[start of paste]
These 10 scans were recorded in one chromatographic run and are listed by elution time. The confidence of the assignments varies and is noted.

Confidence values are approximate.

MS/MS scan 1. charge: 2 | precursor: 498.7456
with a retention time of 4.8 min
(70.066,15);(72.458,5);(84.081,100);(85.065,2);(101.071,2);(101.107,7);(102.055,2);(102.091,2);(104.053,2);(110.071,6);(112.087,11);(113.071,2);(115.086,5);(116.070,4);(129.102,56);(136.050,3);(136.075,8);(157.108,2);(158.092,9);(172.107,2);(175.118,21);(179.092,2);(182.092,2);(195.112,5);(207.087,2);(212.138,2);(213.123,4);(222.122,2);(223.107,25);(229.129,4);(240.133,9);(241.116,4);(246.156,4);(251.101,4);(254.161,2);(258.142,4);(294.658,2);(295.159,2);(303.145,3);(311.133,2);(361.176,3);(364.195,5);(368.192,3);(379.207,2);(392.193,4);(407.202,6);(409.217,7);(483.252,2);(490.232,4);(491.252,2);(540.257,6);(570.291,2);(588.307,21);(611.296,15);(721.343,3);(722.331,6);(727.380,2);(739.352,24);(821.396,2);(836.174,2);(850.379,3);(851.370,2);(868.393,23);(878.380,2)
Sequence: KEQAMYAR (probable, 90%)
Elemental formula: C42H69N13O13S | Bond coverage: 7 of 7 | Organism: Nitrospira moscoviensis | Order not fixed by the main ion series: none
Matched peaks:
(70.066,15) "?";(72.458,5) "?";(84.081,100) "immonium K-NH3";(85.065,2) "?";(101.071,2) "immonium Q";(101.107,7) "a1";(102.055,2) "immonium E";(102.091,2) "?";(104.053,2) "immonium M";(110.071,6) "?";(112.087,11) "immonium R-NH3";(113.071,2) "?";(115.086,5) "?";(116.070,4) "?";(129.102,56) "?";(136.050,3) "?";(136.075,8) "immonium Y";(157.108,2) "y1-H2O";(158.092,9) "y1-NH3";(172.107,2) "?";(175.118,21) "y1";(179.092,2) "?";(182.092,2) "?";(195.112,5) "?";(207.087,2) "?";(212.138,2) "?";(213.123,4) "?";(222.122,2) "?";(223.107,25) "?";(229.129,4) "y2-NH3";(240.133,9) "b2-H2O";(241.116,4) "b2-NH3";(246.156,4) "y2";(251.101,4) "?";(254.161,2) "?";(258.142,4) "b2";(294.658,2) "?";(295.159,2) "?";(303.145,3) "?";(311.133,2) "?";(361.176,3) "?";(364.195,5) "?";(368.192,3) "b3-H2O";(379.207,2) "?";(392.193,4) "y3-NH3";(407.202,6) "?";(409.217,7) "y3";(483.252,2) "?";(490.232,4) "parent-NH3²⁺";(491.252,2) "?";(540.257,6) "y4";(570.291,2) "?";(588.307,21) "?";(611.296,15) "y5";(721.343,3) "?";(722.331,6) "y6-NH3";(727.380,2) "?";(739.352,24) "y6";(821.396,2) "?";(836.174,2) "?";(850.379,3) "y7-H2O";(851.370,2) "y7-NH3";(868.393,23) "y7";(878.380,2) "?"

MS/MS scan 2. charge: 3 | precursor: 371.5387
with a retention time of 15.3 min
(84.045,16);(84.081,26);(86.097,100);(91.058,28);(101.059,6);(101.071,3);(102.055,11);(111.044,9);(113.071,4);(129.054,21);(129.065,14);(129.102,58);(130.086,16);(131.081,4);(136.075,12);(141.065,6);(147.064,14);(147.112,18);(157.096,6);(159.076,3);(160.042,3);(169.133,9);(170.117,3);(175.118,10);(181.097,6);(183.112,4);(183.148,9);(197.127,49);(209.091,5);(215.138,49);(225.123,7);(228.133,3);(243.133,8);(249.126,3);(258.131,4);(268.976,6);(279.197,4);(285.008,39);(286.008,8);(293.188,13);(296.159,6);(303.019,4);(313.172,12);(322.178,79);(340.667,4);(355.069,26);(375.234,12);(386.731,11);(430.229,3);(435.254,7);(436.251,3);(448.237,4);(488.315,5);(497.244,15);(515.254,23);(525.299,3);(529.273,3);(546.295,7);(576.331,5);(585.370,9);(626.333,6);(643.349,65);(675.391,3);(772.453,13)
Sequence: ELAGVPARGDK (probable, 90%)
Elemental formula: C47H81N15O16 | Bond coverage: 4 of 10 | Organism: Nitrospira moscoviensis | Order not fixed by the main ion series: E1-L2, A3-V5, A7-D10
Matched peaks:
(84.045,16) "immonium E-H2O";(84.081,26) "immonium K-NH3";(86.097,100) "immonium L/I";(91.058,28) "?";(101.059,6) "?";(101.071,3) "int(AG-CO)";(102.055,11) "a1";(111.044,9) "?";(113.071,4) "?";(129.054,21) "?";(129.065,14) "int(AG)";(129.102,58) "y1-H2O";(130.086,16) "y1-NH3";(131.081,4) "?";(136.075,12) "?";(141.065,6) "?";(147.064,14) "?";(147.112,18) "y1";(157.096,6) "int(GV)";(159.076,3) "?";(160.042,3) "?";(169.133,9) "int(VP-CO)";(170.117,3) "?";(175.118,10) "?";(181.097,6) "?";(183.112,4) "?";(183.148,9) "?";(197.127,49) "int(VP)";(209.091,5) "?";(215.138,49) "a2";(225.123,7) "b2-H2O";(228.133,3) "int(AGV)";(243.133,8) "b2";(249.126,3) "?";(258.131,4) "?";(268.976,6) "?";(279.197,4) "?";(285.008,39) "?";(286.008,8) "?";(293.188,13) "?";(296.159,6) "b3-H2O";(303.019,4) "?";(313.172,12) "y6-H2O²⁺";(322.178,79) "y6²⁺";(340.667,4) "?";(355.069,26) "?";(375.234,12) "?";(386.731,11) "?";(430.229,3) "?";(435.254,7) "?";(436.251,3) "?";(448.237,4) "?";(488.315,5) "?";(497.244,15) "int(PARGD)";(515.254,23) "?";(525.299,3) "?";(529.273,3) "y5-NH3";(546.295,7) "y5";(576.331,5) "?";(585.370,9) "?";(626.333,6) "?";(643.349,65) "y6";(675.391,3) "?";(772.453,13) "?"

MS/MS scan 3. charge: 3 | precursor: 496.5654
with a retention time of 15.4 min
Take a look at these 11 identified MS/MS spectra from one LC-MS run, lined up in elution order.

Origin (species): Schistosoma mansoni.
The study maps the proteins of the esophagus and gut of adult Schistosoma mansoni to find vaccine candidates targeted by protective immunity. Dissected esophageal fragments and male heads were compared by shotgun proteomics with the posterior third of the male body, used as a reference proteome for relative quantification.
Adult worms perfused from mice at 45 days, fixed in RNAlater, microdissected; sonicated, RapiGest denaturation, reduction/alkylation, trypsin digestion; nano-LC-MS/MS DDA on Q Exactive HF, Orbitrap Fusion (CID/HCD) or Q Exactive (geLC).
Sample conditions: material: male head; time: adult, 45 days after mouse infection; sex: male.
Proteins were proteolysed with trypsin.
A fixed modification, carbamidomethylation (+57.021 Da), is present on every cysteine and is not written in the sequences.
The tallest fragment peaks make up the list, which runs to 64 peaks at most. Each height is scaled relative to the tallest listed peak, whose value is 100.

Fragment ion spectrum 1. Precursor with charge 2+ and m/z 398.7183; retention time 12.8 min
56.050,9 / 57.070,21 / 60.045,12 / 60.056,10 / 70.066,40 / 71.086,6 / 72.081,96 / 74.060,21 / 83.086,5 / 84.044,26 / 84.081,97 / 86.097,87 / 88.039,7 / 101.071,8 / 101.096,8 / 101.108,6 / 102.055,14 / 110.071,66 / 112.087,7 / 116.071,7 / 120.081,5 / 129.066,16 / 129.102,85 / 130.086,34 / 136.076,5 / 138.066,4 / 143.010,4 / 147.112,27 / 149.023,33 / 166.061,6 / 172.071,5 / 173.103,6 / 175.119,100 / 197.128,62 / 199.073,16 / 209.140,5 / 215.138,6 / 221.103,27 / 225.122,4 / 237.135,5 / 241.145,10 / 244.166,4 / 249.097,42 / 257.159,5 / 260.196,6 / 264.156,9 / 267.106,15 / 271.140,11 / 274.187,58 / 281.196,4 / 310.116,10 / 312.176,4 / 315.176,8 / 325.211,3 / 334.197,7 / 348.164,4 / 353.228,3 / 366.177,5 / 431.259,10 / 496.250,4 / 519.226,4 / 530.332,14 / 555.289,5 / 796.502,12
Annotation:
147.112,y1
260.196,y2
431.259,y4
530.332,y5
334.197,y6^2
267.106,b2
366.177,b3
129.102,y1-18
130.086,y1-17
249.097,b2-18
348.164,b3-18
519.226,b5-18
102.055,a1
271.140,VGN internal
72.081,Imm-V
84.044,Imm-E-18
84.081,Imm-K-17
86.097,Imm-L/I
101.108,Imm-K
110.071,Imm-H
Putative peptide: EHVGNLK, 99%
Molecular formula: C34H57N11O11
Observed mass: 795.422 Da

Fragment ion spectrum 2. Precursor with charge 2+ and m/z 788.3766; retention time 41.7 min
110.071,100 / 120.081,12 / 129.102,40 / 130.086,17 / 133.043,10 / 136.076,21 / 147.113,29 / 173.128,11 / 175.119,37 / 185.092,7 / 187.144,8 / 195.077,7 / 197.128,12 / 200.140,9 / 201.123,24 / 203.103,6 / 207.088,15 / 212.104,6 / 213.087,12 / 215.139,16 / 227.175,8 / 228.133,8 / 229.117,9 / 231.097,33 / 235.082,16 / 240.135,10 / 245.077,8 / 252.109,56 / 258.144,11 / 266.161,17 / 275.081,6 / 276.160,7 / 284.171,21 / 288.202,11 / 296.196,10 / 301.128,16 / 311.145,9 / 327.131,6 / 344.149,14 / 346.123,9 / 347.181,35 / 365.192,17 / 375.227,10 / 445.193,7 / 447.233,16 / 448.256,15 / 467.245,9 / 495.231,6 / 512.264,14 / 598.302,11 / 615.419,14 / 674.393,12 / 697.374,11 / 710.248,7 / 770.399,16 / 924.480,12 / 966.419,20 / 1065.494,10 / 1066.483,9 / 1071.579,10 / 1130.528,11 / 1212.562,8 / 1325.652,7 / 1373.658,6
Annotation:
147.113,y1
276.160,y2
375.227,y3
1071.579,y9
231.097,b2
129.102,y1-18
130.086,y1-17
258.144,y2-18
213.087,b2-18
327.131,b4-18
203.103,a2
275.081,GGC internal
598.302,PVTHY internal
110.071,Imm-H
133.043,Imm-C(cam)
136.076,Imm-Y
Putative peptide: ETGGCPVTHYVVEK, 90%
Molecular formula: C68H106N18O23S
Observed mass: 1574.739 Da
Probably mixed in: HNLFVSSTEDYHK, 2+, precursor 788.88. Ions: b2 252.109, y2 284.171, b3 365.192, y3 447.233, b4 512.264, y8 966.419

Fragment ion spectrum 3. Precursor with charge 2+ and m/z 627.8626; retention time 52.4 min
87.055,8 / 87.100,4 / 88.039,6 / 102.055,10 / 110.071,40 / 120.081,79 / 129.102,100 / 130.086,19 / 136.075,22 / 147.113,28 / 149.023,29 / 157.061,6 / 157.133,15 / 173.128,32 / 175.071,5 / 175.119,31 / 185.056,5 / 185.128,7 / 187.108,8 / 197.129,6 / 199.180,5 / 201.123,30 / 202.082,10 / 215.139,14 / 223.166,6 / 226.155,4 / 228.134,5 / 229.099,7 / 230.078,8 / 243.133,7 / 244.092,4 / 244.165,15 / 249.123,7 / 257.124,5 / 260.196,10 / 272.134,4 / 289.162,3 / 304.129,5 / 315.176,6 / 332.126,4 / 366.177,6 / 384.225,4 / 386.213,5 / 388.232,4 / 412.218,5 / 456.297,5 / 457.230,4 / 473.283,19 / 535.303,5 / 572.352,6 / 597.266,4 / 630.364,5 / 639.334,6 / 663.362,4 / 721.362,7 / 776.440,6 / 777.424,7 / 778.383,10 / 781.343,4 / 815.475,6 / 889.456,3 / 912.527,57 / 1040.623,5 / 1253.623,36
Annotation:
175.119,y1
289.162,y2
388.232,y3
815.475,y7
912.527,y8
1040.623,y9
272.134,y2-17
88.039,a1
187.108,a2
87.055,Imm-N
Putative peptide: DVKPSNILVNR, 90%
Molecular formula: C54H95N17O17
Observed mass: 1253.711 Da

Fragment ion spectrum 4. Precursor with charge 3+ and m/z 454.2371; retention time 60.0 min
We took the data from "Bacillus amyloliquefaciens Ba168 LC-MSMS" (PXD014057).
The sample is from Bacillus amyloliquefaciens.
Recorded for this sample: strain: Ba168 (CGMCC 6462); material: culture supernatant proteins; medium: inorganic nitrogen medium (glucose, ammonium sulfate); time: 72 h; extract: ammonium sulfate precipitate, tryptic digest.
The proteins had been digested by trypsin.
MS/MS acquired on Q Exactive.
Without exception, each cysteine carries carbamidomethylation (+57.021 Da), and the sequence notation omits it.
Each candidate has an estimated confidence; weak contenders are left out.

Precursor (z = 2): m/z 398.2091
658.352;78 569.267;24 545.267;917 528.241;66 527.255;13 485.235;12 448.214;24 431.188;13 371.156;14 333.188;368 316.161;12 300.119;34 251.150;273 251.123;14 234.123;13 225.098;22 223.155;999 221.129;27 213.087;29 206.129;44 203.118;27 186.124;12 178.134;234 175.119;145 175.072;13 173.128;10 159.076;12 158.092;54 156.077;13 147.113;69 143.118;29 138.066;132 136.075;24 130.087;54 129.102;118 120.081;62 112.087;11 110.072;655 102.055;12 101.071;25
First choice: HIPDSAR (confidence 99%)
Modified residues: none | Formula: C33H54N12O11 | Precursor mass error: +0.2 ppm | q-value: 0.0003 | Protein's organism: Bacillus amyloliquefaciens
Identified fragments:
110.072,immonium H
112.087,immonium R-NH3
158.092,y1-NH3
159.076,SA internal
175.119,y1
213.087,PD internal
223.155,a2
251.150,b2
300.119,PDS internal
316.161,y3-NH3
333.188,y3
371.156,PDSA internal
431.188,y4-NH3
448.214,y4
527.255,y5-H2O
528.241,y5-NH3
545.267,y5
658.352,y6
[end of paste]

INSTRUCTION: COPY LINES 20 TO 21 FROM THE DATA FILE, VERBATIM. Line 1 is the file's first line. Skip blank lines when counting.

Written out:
Origin (species): Schistosoma mansoni.
The study maps the proteins of the esophagus and gut of adult Schistosoma mansoni to find vaccine candidates targeted by protective immunity. Dissected esophageal fragments and male heads were compared by shotgun proteomics with the posterior third of the male body, used as a reference proteome for relative quantification.